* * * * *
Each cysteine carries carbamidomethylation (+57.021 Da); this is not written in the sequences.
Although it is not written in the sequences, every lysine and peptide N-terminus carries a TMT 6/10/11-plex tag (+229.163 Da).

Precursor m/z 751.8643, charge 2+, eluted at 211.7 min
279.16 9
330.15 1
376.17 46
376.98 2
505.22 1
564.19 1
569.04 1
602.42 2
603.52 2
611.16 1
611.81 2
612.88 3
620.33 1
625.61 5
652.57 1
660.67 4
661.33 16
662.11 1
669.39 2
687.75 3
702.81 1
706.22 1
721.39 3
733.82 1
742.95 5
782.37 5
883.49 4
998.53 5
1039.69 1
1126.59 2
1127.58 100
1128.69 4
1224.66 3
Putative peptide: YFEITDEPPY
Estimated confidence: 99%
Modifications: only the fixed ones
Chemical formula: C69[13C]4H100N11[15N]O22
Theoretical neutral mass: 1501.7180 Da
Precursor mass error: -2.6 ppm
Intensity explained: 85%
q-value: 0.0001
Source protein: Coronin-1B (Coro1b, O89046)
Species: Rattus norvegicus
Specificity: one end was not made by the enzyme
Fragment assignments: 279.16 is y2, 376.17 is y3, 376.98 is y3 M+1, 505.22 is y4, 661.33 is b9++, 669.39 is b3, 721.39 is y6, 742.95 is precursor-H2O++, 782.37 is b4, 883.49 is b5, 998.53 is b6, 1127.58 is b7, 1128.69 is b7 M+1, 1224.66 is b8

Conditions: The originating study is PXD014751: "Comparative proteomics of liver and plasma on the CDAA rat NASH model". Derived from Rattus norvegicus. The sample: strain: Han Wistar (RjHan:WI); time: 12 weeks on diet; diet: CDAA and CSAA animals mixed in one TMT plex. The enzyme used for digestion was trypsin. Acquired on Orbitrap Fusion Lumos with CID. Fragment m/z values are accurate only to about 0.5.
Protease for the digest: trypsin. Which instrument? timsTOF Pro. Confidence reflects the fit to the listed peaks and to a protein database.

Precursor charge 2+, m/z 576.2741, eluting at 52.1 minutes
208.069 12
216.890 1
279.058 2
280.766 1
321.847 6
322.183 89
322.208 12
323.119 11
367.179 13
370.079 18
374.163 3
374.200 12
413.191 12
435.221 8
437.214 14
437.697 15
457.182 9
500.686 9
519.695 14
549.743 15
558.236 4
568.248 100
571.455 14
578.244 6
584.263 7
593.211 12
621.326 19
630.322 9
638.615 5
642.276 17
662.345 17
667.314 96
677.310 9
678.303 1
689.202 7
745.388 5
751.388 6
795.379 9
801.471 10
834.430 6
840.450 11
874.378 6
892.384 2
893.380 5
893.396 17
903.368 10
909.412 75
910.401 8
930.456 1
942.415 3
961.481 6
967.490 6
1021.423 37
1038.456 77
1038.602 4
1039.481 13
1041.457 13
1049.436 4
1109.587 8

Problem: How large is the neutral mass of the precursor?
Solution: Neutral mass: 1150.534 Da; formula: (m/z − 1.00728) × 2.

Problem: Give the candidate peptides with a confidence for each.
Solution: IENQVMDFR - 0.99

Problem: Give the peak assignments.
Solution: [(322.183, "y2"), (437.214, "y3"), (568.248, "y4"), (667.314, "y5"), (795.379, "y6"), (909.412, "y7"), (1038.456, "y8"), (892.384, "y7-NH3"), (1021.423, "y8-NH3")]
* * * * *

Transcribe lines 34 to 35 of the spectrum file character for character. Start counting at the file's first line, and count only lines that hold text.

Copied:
1127.58 100
1128.69 4